CD Reviews


Magic Kids Memphis (True Panther)

Magic Kids - Memphis

Lots of yesteryear-sounding pop being produced these days, from the Paul Simon-homage of Vampire Weekend to the Jesus & Mary Chain-style surf-rock of Best Coast. Now we have Memphis’ Magic Kids, who seek to bottle the old lightning generated by Southern soul-pop geniuses such as Van Dyke Parks and the late Alex Chilton. Magic Kids almost succeed, and not for lack of trying. The naïve, skip-in-the-Sesame Street-sidewalk piano/synth chords of “Phone Call” are pure pleasure, as singer Bennett Foster pledges to wait as long as it takes for his girl to ring him. The Brill Building construction of “Candy” is another sugary knockout, with Foster artlessly boasting of a certain girl’s sweet kisses. By the third diabetes-inducing song (“Superball”), however, the innocence becomes exhausting, to the point that the listener may even long for the complex nuances of, say, a Carole King tune. Nothing wrong with looking backward for inspiration, but silly lyrics can’t be forgiven. ★★★☆☆


Dylan LeBlanc Pauper’s Field (Rough Trade)

Dylan LeBlanc - Pauper’s Field

How in hell does a 20-year-old singer/songwriter—a mere baby—from Shreveport, La., manage to create such gritty, mature music? Genes help apparently, as LeBlanc’s dad was a sideman for the legendary Muscle Shoals studio in Alabama. Plus, the young buck gets a little help from the Queen of Country herself, Emmylou Harris, on the stark, haunting “If the Creek Don’t Rise,” a metaphor about love, in which if you’re not careful, can wash everything away. Any country star—Merle Haggard, Ryan Adams, Taylor Swift—could benefit from covering a literate, lovesick song penned by LeBlanc. He even brings back the antihero folk-ballad with “Death of Outlaw Billy John,” a dark and powerful narrative to stoke the fire of envy in the Boss. And when a penitent murderer ponders his fate in “No Kind of Forgiveness,” you’d better be prepared to have your soul shaken and stirred. Damn these kids today! ★★★★☆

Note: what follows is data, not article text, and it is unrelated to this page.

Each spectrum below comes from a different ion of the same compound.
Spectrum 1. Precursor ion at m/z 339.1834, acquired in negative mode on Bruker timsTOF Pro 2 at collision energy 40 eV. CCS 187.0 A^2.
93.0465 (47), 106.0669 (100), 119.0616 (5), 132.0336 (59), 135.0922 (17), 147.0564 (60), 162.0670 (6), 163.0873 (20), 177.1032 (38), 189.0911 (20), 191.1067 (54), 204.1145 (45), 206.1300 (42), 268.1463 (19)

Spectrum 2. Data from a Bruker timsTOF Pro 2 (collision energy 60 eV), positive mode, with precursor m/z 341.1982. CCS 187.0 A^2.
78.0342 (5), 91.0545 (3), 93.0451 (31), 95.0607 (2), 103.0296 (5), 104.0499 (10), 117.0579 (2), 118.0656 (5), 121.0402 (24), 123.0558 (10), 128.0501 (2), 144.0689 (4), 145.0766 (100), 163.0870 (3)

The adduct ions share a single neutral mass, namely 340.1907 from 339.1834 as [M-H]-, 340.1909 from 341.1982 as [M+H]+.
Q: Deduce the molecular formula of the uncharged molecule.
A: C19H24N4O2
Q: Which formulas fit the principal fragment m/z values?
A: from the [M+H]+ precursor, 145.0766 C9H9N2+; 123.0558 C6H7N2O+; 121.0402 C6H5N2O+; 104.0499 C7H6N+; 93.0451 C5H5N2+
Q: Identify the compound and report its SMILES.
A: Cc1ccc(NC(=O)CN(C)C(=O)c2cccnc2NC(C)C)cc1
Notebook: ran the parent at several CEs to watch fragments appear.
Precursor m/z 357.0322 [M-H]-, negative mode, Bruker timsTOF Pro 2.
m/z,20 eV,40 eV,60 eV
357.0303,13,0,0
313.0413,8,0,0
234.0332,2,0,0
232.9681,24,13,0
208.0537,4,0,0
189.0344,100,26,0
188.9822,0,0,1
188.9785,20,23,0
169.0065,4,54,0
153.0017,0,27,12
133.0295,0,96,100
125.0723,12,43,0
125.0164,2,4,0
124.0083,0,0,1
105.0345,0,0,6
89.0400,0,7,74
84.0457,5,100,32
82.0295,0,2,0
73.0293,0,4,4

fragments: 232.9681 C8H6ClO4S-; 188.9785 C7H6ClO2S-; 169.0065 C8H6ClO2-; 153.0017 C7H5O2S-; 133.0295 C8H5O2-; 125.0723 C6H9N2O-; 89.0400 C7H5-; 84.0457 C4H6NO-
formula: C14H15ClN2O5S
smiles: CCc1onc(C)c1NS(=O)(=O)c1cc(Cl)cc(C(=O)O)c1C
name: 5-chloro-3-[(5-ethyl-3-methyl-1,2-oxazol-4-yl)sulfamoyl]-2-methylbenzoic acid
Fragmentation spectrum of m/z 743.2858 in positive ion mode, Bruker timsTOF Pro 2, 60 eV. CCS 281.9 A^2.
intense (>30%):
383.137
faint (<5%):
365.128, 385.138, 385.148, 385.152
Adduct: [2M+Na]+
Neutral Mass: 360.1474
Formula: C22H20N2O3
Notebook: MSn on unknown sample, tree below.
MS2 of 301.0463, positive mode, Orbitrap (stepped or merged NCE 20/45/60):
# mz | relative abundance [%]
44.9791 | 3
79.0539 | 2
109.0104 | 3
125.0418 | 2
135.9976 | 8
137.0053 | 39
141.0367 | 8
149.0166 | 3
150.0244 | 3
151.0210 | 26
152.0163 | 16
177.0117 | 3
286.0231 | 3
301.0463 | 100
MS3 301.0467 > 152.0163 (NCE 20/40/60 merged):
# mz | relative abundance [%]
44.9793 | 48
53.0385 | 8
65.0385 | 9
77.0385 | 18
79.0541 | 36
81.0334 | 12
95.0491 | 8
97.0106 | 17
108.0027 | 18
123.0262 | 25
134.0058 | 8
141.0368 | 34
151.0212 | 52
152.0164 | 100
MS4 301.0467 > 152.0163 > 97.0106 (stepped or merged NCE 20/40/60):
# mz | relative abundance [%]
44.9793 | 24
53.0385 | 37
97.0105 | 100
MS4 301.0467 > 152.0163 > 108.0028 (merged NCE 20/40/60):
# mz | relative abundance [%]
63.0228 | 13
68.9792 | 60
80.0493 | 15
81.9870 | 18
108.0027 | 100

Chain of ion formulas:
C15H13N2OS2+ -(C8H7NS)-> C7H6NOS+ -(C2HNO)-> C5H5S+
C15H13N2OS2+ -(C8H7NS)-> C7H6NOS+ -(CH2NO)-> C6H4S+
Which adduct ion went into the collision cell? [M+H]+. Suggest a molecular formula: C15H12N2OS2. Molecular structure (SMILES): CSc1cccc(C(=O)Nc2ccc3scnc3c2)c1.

Constants If Tomorrow the War (Science of Silence)

Constants - If Tomorrow the War

Is the world ready for a diabolical blend of eardrum-stomping shoe-gazing and melodic emo-metalcore? It’s here in the form of Constants, a Boston trio whose full-length sophomore effort, 2009’s epic The Foundation, The Machine, The Ascension earned raves. This time, Constants convinced Godflesh/Jesu mastermind Justin K. Broadrick to produce, his artsy yet visceral touch pushing what could’ve easily become a pale Isis imitation into something more fractured and ambient-inclined. The shimmering, synth-smeared, fever-dream instrumental “Halloween in New Orleans” could fit on an M83 record, while the majestic “Maya Ruin” is hook-laden enough for the Hot Topic crowd without discouraging those of us (people over 30) who loathe the sight of kids who stretch their ears. The indie-metal brigade, meanwhile, will suffer plenty of headbanged-up injuries courtesy of the walloping “Spiders in White.” Something different for those loitering on the heavier end of the musical spectrum. ★★★★☆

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Enjoying a little Shakedown on Fremont Street


Enjoying a little Shakedown on Fremont Street

By Jarret Keene

Fremont Street is about to get all shook up by Las Vegas Shakedown, a supercharged, three-day (Aug. 13-15, $75, “rock ’n’ roll weekend” involving more than 50 punk, rockabilly and roots music acts performing at Beauty Bar and Las Vegas Country Saloon, plus burlesque performances and an art show.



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